The bracket holds two 92mm x 25mm Fans
      My favourite: Noctua NF-B9 redux-1600 PWM - 92mm
      They look like the original ones and are very quiet. (I used them in two projects)
       

      Cheaper Arctic PWM Fans for testing
       
       
       
      Front-Panel:
       
       

      The Power-Buttons needed to be painted, as well. Over time they lost some of their thin chrome coating due to touching. The 2-K varnish is thicker and will be much more durable.
       

      Secured the power-buttons down using double-sided tape during varnishing
       

      To make them fit perfectly again, I needed to scrape of excess paint from the sides. The buttons would easily get stuck otherwise.
       

      The case without any front-panel board or power-button.
       
      Half of the G5s I bought were “late 2005” models. The front-panel-boards of all G5s have the same size and fit in all the cases.
      Only models before “late 2005” have a front panel connector-socket. So, I had 14 front-panels that could be used with BlackCH-Mods-cables, and 14 perfectly painted cases. That’s a match.
       

      Re-installing the power-button board with its securing ring. This took a long time because every button had to be re-adjusted to work nicely again.
      Also notice the rubber piece on the right-hand side. This is needed to support the front-panel board when plugging in the cable to the connector:
       

      Installation of the front-panel board.
       

      The housing of the front-panel board has also been painted.
       

      The custom-made front-panel cable by BlackCH Mods. They were not cheap but they work.
      I marked all the connectors on one of the cables to make them easier to identify.
      Audio works perfectly even though there is a proprietary sensing pin on apples board. I recommend to set the front-panel type to “AC’97” in the BIOS / UEFI instead of the default “HD Audio”. That way the front panel audio is basically ON all the time and you can choose other outputs from the task-bar. I used Realtek drivers for Windows in my last two builds.  For a Hackintosh you would need to follow BlackCH Mods manual or ask the community about the best settings.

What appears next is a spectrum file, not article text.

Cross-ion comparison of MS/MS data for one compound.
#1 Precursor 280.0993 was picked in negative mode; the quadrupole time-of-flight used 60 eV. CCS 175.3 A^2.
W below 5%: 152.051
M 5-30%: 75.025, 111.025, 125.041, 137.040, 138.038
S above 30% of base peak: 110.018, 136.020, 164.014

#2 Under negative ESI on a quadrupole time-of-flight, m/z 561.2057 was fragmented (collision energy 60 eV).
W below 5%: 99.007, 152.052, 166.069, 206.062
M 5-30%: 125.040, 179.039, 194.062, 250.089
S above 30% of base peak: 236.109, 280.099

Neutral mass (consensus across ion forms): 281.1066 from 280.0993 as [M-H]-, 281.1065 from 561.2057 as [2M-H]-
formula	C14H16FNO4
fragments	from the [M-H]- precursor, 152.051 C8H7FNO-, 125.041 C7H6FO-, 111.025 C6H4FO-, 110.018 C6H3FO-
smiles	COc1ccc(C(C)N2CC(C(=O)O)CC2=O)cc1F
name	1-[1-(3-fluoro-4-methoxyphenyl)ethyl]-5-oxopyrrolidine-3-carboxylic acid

Plugging in the mod-cable to the front-panel connector.
       

      Securing the plug with the black cap. It is pushed down even further than shown in the picture – so it clipped on to the board itself to give the connector more pressure and therefore stability.
       
       
       
      DVD / Blu-Ray drive:
       
       

      Eject the disc tray with a  paper clip.
       

      Unclip the front-plate, so it does not get stuck in the auto-opening Apple-aperture
       

      Screw in the stand-off screws (I saved those)
       

      Standoffs installed
       

      Finally, slide the drive into the mounting-bracket and close the two little retention arms. Done.
       
       
       
      PSU (Power Supply Unit):
       
       
      I thought a long time about the perfect PSU.
      I really wanted to re-use the original PSU-housing, because of the clever placement in the case. It sits flush with the mainboard at the bottom and the original power- socket is a MUST to reuse for aesthetics and stability.
       

      The original Apple power-plug with Apple power-cable.
       
      How do you get a new PSU into the original Apple PSU?
      I did not want to crack open a standart ATX PSU and jerry-rig its sensible (and dangerous) electronics into the original PSU-housing.
      So, I looked for a server-PSU that would fit inside the original housing completely with own housing and fan. Safe and sound.
      Not an easy task setting those up, because server PSUs often have proprietary connectors.
       
      Also, I wanted 600 Watts of output power to drive any overclocked CPU with a powerful graphics card like the GTX 1080Ti.
       

      Soldering on the new -internal- power-cable to the original power-socket in the Apple PSU housing.
       

      Shrink-tube protects the soldered joints.
       
      The cable will be connected to the new PSU inside. As an extension.
      The input-filter is still connected to the socket.
       

      The Apple power-cord.
       
       
      I found the perfect PSU.
      A 600W PSU by Supermicro.
       
      Supermicro is a very known brand in the professional server market. So, I can trust those PSUs to constantly deliver real 600Watts. They are designed to run under full load for years. Hence, they can be really expensive.
      Many cheap PSUs just claim to be 600W but struggle to hold that power up for longer periods of time (or they degrade). This will not happen with a Supermicro PSU.
       
      The 600W PSU comes with a 80+ Platinum rating.
      That is one of the highest Energy efficiency ratings available.
      Higher than 80+ Gold, Silver or Bronze (which is kind of the standard right now)
       
      80+ Platinum means 92-94% of the Input-power is delivered as output. Only 6-8% is transformed into heat. That was important to me in order to keep the PSU quiet.
       

      All PSUs before they were put in
       

      It has the 1U form factor. So, you could actually fit two of them in the housing.
       

      The 600W PSU plugged into the extension cord.
       

      Securing the PSU in place
       

      The 2005 Powermac Models have a bigger server power-plug (C19) suitable for higher power delivery of over 1000 Watts.
      Almost half of the cases have this kind of plug.
      They also have a bigger input filter.